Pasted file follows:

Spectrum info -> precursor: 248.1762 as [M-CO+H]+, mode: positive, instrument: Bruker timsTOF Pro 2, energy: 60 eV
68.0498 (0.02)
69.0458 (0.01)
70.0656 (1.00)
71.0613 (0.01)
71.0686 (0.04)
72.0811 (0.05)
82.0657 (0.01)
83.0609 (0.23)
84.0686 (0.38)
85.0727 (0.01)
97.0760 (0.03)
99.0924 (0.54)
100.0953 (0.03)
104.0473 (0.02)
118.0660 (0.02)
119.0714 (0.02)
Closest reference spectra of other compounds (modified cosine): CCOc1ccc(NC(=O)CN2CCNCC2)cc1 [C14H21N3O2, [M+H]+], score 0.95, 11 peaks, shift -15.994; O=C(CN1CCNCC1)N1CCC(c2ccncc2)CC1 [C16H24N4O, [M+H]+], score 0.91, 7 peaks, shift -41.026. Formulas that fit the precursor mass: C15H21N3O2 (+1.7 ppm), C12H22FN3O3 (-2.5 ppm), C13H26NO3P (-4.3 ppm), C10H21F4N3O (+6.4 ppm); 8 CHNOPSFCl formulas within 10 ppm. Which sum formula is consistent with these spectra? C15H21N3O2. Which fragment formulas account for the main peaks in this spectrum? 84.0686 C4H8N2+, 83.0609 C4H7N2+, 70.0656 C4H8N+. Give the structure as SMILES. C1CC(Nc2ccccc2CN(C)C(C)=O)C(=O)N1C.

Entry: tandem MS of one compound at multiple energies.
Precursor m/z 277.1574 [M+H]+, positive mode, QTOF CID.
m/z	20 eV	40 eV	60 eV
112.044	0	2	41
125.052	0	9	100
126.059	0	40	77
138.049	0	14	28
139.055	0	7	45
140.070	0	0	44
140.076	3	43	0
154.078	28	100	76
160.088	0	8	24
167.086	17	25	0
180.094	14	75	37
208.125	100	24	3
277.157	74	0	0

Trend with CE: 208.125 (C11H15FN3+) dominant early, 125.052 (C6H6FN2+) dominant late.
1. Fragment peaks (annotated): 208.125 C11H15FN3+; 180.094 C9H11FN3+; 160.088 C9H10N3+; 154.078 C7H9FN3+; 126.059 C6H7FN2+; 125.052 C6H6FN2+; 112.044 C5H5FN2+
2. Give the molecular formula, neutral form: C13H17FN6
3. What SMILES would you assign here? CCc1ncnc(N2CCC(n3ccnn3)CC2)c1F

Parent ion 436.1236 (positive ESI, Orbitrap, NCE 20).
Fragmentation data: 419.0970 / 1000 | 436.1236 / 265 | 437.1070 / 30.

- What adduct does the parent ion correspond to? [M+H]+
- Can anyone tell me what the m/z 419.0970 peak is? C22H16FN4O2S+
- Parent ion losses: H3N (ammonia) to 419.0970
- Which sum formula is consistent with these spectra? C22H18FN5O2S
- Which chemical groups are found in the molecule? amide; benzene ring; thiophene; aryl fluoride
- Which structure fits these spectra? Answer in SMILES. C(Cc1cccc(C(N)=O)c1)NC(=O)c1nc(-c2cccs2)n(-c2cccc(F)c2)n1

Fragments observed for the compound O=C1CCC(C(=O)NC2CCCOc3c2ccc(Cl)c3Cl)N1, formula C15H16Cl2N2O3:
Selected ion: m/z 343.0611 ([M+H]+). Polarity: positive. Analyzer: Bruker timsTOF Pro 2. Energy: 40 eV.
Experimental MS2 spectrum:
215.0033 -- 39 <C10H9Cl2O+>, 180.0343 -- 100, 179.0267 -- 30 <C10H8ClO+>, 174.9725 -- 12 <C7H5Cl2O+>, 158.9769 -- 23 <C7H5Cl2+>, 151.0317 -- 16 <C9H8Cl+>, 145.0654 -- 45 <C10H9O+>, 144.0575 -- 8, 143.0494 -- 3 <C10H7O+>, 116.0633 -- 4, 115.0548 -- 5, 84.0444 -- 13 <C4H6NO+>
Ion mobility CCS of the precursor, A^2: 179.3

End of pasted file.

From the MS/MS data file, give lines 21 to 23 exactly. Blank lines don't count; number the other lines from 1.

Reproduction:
m/z	20 eV	40 eV	60 eV
112.044	0	2	41
125.052	0	9	100